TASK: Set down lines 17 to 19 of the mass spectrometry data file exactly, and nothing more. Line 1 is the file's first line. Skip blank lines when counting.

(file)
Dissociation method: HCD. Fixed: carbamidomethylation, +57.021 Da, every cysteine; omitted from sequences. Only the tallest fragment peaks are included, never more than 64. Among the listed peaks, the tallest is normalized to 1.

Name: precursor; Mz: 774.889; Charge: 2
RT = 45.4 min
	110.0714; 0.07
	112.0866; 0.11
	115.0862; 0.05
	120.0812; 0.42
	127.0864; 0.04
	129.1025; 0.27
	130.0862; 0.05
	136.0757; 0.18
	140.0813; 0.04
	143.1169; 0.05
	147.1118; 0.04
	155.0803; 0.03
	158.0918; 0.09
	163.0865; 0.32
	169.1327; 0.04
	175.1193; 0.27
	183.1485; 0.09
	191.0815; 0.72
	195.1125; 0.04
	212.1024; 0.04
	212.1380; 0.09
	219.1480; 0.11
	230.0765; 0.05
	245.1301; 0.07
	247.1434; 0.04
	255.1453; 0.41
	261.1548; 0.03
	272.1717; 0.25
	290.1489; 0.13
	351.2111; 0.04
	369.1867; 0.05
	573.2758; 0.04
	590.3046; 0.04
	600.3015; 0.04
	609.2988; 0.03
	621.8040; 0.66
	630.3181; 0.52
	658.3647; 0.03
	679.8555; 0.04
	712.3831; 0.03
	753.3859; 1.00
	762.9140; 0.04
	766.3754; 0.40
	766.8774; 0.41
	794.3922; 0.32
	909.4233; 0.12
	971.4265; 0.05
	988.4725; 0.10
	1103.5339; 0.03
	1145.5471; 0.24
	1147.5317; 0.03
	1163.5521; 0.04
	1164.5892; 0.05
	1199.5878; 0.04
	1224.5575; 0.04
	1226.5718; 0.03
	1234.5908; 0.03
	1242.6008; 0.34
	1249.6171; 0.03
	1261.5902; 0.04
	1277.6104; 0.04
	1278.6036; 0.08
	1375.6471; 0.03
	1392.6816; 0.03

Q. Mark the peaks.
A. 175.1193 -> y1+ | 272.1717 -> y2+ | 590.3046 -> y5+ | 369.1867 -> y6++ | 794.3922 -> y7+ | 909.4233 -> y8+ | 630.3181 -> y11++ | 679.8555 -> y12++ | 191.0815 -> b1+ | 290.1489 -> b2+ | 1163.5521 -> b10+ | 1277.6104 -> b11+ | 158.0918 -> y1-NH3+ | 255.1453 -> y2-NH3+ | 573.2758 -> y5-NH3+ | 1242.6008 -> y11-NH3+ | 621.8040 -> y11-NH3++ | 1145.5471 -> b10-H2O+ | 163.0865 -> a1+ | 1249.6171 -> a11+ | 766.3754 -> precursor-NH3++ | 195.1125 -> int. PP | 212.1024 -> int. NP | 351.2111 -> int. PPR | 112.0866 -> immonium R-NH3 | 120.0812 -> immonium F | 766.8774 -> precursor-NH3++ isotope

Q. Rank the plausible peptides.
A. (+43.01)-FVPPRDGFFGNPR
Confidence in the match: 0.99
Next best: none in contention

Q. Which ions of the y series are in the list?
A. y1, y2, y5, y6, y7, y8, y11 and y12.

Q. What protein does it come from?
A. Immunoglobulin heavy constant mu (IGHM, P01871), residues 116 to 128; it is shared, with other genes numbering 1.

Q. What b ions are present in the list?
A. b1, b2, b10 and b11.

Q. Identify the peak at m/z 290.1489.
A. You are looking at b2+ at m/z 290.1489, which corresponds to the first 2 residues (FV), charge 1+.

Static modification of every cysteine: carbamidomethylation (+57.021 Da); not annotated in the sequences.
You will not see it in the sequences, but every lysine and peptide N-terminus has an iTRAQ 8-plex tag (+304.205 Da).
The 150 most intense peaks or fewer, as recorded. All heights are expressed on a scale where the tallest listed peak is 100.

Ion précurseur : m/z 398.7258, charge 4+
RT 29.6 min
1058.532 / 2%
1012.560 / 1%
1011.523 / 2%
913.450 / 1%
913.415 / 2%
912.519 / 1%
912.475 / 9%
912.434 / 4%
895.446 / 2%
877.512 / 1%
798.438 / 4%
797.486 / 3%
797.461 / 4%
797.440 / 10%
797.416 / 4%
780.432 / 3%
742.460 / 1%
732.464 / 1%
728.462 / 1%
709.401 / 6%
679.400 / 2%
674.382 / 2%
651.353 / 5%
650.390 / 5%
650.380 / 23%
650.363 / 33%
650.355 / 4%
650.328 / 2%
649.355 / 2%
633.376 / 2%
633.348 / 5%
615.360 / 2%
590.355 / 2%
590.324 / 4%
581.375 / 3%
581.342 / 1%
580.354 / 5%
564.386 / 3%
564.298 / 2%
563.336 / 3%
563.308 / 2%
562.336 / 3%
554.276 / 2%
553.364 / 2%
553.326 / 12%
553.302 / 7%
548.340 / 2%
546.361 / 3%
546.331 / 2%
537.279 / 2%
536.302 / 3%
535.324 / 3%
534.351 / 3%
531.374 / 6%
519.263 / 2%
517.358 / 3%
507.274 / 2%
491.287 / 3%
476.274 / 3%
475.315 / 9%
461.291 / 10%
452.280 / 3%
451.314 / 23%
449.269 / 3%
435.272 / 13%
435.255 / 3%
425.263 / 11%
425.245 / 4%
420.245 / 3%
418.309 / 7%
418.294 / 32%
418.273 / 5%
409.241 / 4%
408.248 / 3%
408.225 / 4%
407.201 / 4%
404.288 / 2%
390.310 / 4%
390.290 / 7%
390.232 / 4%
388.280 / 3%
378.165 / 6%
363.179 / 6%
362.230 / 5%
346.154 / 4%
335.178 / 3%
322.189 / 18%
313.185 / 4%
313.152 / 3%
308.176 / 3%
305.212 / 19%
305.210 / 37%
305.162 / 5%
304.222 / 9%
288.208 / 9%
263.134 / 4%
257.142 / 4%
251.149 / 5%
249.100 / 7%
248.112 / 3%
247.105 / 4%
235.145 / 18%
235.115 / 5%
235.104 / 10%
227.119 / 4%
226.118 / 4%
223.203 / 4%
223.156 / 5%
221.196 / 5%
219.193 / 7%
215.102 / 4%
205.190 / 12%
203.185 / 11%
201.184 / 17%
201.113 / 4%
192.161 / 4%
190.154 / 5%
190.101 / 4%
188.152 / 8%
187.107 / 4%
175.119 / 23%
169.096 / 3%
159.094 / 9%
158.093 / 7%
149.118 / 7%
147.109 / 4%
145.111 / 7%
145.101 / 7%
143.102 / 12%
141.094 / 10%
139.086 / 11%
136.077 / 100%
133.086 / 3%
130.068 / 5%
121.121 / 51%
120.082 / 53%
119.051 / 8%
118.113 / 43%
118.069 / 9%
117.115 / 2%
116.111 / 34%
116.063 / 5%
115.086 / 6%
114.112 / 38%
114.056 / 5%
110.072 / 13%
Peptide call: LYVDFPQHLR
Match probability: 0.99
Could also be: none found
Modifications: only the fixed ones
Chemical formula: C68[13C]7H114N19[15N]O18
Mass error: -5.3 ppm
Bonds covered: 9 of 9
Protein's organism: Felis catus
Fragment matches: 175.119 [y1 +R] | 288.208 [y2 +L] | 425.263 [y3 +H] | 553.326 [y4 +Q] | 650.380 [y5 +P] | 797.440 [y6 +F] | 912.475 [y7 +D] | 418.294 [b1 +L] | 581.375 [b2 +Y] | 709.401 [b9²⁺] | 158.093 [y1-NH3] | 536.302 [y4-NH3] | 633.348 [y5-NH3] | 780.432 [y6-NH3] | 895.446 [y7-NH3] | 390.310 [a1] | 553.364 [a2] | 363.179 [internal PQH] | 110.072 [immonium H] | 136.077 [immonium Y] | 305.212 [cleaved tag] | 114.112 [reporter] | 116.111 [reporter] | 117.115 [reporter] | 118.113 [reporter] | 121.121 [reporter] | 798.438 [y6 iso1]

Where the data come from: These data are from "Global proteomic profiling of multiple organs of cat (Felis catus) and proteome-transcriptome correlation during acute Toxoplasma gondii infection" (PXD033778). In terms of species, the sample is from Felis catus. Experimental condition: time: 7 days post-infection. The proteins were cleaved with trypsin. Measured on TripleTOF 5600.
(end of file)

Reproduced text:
	163.0865; 0.32
	169.1327; 0.04
	175.1193; 0.27